This document contains useful information how to test the Rust code in the kernel.

There are two sorts of tests:

  • The KUnit tests.

  • The #[test] tests.

The KUnit tests

These are the tests that come from the examples in the Rust documentation. They get transformed into KUnit tests.


These tests can be run via KUnit. For example via kunit_tool (kunit.py) on the command line:

./tools/testing/kunit/kunit.py run --make_options LLVM=1 --arch x86_64 --kconfig_add CONFIG_RUST=y

Alternatively, KUnit can run them as kernel built-in at boot. Refer to KUnit - Linux Kernel Unit Testing for the general KUnit documentation and KUnit Architecture for the details of kernel built-in vs. command line testing.

To use these KUnit doctests, the following must be enabled:

   Kernel hacking -> Kernel Testing and Coverage -> KUnit - Enable support for unit tests
   Kernel hacking -> Rust hacking -> Doctests for the `kernel` crate

in the kernel config system.

KUnit tests are documentation tests

These documentation tests are typically examples of usage of any item (e.g. function, struct, module...).

They are very convenient because they are just written alongside the documentation. For instance:

/// Sums two numbers.
/// ```
/// assert_eq!(mymod::f(10, 20), 30);
/// ```
pub fn f(a: i32, b: i32) -> i32 {
    a + b

In userspace, the tests are collected and run via rustdoc. Using the tool as-is would be useful already, since it allows verifying that examples compile (thus enforcing they are kept in sync with the code they document) and as well as running those that do not depend on in-kernel APIs.

For the kernel, however, these tests get transformed into KUnit test suites. This means that doctests get compiled as Rust kernel objects, allowing them to run against a built kernel.

A benefit of this KUnit integration is that Rust doctests get to reuse existing testing facilities. For instance, the kernel log would look like:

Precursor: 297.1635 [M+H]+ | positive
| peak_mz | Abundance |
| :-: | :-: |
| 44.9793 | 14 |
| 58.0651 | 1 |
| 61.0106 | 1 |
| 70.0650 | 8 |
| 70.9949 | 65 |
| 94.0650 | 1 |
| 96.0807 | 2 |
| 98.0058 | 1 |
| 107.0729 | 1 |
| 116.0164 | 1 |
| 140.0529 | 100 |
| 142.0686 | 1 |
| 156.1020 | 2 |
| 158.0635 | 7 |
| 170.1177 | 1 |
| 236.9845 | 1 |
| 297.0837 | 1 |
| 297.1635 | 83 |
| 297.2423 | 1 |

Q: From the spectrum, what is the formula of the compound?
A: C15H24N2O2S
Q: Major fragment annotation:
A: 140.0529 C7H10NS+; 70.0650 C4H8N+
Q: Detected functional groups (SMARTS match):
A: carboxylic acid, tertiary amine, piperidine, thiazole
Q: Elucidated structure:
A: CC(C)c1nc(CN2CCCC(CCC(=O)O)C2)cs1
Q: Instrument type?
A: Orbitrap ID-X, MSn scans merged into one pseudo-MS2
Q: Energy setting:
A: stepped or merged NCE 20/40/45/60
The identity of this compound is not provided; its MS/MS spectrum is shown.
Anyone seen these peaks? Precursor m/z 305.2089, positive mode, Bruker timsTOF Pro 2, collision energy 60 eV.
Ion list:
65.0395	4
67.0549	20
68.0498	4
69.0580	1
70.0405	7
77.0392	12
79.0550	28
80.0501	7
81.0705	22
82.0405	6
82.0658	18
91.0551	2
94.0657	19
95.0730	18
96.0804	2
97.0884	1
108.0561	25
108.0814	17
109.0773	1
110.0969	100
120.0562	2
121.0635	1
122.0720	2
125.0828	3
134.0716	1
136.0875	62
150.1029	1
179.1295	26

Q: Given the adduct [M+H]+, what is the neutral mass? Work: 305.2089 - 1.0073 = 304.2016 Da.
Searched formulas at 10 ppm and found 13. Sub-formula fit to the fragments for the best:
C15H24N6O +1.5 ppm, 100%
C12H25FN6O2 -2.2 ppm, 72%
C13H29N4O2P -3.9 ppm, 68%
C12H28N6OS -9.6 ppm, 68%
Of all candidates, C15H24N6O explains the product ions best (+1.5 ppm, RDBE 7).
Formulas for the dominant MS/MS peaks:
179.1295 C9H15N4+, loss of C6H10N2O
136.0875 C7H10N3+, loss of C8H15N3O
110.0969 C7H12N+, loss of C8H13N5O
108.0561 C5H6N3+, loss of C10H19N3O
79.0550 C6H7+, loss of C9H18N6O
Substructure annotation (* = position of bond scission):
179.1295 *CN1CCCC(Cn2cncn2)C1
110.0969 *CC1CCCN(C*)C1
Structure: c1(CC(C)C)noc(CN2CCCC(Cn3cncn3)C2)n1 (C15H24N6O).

KTAP version 1
    KTAP version 1
    # Subtest: rust_doctests_kernel
    # rust_doctest_kernel_build_assert_rs_0.location: rust/kernel/build_assert.rs:13
    ok 1 rust_doctest_kernel_build_assert_rs_0
    # rust_doctest_kernel_build_assert_rs_1.location: rust/kernel/build_assert.rs:56
    ok 2 rust_doctest_kernel_build_assert_rs_1
    # rust_doctest_kernel_init_rs_0.location: rust/kernel/init.rs:122
    ok 3 rust_doctest_kernel_init_rs_0
    # rust_doctest_kernel_types_rs_2.location: rust/kernel/types.rs:150
    ok 59 rust_doctest_kernel_types_rs_2
# rust_doctests_kernel: pass:59 fail:0 skip:0 total:59
# Totals: pass:59 fail:0 skip:0 total:59
ok 1 rust_doctests_kernel

Tests using the ? operator are also supported as usual, e.g.:

/// ```
/// # use kernel::{spawn_work_item, workqueue};
/// spawn_work_item!(workqueue::system(), || pr_info!("x"))?;
/// # Ok::<(), Error>(())
/// ```

The tests are also compiled with Clippy under CLIPPY=1, just like normal code, thus also benefitting from extra linting.

In order for developers to easily see which line of doctest code caused a failure, a KTAP diagnostic line is printed to the log. This contains the location (file and line) of the original test (i.e. instead of the location in the generated Rust file):

# rust_doctest_kernel_types_rs_2.location: rust/kernel/types.rs:150

Rust tests appear to assert using the usual assert! and assert_eq! macros from the Rust standard library (core). We provide a custom version that forwards the call to KUnit instead. Importantly, these macros do not require passing context, unlike those for KUnit testing (i.e. struct kunit *). This makes them easier to use, and readers of the documentation do not need to care about which testing framework is used. In addition, it may allow us to test third-party code more easily in the future.

A current limitation is that KUnit does not support assertions in other tasks. Thus, we presently simply print an error to the kernel log if an assertion actually failed. Additionally, doctests are not run for nonpublic functions.

The #[test] tests

Additionally, there are the #[test] tests. These can be run using the rusttest Make target:

make LLVM=1 rusttest

This requires the kernel .config and downloads external repositories. It runs the #[test] tests on the host (currently) and thus is fairly limited in what these tests can test.